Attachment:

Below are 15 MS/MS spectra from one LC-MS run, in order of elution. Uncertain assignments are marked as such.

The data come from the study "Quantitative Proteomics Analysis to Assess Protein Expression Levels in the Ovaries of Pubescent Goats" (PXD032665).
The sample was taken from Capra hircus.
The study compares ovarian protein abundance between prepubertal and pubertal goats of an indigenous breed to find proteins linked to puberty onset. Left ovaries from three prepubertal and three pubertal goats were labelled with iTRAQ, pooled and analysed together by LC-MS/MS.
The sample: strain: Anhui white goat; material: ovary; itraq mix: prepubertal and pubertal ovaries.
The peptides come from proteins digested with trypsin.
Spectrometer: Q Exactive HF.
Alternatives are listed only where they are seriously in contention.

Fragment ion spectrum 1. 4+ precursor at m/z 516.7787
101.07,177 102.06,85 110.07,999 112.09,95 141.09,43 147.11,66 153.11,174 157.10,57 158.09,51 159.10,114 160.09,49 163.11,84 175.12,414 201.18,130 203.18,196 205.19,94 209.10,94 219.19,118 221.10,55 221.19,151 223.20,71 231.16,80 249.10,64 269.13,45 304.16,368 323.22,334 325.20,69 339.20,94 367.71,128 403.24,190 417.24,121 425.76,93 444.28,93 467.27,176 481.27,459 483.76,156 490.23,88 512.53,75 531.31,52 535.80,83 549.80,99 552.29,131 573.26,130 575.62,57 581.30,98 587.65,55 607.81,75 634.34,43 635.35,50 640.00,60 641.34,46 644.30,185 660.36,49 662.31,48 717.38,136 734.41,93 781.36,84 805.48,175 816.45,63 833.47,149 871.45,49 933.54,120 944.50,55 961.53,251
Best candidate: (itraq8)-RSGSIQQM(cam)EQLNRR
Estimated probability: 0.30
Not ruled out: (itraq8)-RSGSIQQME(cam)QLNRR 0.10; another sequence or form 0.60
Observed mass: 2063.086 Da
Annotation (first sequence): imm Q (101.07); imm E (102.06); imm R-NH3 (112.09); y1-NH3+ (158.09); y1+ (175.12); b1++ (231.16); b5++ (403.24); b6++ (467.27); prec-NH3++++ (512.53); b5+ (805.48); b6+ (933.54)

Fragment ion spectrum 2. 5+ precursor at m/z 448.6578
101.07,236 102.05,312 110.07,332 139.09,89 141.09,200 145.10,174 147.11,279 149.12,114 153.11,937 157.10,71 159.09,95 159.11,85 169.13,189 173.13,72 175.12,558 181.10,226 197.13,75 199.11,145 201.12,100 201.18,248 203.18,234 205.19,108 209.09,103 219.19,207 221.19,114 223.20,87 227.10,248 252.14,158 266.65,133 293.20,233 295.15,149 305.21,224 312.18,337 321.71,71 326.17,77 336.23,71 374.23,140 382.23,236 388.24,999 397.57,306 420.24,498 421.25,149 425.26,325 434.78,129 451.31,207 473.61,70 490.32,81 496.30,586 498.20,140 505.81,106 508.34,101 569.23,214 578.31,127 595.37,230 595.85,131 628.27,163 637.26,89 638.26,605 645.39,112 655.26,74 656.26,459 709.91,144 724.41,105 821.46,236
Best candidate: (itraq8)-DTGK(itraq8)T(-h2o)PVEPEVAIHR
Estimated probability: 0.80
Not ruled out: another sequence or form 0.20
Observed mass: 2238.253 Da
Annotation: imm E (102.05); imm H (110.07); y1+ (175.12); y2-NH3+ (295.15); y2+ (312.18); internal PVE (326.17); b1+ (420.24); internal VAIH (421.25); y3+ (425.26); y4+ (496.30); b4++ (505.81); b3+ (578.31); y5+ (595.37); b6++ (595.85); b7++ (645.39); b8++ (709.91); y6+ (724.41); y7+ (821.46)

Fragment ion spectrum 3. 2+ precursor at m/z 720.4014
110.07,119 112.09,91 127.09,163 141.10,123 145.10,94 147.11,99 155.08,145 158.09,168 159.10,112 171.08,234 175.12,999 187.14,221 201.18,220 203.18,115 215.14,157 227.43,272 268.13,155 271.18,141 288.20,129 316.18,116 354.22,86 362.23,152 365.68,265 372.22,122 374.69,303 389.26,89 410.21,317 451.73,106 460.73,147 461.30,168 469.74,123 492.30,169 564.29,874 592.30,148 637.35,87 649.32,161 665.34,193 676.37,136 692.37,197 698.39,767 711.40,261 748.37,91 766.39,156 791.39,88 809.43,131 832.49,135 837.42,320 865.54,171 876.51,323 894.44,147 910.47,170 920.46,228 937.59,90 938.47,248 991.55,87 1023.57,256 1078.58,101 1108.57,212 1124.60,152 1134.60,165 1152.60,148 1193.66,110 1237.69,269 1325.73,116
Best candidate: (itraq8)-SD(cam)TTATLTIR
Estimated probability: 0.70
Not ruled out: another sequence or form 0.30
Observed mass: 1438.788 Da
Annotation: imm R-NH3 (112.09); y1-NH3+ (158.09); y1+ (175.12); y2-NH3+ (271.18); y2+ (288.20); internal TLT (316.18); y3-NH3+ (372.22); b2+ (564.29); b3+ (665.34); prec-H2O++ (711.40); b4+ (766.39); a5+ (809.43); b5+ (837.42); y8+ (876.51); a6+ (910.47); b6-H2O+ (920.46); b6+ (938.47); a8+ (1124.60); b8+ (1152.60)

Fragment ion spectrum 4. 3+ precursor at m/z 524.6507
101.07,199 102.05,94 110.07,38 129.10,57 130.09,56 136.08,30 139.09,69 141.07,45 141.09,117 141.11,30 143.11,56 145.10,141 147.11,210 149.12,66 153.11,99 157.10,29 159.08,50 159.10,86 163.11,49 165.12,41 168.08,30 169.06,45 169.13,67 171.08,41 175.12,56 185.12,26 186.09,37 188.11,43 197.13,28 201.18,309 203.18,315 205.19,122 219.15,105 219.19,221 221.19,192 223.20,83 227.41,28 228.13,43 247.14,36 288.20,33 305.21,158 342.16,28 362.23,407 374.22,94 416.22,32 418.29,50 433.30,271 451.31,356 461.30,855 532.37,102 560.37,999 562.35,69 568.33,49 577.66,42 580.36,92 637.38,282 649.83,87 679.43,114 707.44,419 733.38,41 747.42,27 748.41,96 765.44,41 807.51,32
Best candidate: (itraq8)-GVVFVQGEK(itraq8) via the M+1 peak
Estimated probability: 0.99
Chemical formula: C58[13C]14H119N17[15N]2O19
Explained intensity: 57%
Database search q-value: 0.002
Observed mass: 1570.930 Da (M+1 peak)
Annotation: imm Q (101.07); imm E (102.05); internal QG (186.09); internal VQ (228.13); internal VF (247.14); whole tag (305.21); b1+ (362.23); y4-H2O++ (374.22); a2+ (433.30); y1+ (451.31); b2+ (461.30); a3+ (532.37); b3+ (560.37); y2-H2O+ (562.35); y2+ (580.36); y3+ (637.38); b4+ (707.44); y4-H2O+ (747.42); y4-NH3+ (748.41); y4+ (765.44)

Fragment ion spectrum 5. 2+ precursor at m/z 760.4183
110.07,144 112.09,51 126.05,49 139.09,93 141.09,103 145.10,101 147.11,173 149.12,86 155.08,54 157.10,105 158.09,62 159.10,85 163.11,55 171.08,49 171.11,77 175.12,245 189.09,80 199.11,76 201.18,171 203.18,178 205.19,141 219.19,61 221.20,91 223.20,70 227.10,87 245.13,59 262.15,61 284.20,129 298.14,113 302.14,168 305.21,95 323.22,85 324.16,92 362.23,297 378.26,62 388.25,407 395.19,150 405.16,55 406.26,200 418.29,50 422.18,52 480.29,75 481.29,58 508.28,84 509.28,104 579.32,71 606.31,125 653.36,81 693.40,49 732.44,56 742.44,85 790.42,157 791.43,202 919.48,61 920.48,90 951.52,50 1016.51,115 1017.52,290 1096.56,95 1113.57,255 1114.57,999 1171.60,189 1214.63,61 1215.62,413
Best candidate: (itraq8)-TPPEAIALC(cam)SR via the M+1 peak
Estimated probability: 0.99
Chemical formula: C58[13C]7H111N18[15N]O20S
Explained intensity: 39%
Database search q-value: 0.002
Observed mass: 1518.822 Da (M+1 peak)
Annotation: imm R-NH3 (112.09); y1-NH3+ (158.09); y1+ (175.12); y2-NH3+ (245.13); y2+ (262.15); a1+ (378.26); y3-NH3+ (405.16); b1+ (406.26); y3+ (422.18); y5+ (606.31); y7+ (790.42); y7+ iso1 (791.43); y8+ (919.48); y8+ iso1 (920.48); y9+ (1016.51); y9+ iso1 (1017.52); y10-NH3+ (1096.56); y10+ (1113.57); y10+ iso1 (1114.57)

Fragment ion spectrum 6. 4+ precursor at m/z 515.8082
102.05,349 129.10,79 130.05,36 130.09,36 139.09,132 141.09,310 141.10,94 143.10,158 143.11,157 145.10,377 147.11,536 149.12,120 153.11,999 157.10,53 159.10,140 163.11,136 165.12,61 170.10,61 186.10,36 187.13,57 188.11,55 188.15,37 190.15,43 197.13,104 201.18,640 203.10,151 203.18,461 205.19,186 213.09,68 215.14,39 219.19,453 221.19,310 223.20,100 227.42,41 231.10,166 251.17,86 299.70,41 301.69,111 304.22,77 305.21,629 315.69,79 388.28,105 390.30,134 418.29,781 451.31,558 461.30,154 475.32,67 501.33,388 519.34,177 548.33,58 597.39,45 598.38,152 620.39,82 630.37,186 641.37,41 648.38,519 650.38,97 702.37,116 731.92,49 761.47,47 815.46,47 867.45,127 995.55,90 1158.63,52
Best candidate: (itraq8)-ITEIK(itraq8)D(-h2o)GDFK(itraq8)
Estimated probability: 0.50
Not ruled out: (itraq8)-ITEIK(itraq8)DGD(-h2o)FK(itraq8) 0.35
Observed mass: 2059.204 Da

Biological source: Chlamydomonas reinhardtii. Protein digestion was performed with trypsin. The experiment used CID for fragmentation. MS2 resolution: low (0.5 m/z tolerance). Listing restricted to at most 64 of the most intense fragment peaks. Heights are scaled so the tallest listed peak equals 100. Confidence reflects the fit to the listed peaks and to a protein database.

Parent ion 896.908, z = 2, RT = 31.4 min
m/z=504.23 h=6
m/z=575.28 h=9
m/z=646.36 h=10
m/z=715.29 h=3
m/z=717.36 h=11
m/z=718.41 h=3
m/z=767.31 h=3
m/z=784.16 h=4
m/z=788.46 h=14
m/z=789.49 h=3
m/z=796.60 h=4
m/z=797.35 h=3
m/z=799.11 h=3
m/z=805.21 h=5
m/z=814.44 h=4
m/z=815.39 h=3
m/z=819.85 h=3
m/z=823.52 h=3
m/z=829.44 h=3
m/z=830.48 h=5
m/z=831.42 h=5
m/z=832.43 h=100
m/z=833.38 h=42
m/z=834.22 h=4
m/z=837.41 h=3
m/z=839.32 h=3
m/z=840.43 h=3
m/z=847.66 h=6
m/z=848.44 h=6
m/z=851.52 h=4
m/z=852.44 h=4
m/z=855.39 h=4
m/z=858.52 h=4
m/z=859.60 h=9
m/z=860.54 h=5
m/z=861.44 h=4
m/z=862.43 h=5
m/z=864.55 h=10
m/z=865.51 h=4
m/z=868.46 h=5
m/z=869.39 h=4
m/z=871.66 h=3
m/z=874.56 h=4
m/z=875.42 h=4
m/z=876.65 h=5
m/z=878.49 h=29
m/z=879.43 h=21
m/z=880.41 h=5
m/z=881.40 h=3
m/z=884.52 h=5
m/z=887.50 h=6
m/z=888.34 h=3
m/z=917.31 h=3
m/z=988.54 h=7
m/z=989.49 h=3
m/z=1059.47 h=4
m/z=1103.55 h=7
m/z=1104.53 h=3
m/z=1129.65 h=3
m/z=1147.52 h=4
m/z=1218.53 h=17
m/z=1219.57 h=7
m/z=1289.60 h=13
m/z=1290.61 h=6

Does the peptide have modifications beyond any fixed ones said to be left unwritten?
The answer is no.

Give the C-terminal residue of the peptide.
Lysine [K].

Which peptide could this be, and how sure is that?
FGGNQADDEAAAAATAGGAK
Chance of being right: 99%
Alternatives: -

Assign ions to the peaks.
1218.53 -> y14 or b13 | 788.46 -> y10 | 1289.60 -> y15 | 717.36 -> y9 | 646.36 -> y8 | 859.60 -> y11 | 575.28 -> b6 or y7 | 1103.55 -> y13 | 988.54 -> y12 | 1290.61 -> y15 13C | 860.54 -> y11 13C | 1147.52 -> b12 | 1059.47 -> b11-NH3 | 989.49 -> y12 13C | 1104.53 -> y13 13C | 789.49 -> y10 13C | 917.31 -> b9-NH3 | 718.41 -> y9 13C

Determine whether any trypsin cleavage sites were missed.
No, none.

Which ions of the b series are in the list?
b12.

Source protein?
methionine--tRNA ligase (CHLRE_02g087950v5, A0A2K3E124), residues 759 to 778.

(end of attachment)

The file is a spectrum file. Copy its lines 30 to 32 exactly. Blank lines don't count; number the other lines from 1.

Fragment ion spectrum 4. 3+ precursor at m/z 524.6507
101.07,199 102.05,94 110.07,38 129.10,57 130.09,56 136.08,30 139.09,69 141.07,45 141.09,117 141.11,30 143.11,56 145.10,141 147.11,210 149.12,66 153.11,99 157.10,29 159.08,50 159.10,86 163.11,49 165.12,41 168.08,30 169.06,45 169.13,67 171.08,41 175.12,56 185.12,26 186.09,37 188.11,43 197.13,28 201.18,309 203.18,315 205.19,122 219.15,105 219.19,221 221.19,192 223.20,83 227.41,28 228.13,43 247.14,36 288.20,33 305.21,158 342.16,28 362.23,407 374.22,94 416.22,32 418.29,50 433.30,271 451.31,356 461.30,855 532.37,102 560.37,999 562.35,69 568.33,49 577.66,42 580.36,92 637.38,282 649.83,87 679.43,114 707.44,419 733.38,41 747.42,27 748.41,96 765.44,41 807.51,32
Best candidate: (itraq8)-GVVFVQGEK(itraq8) via the M+1 peak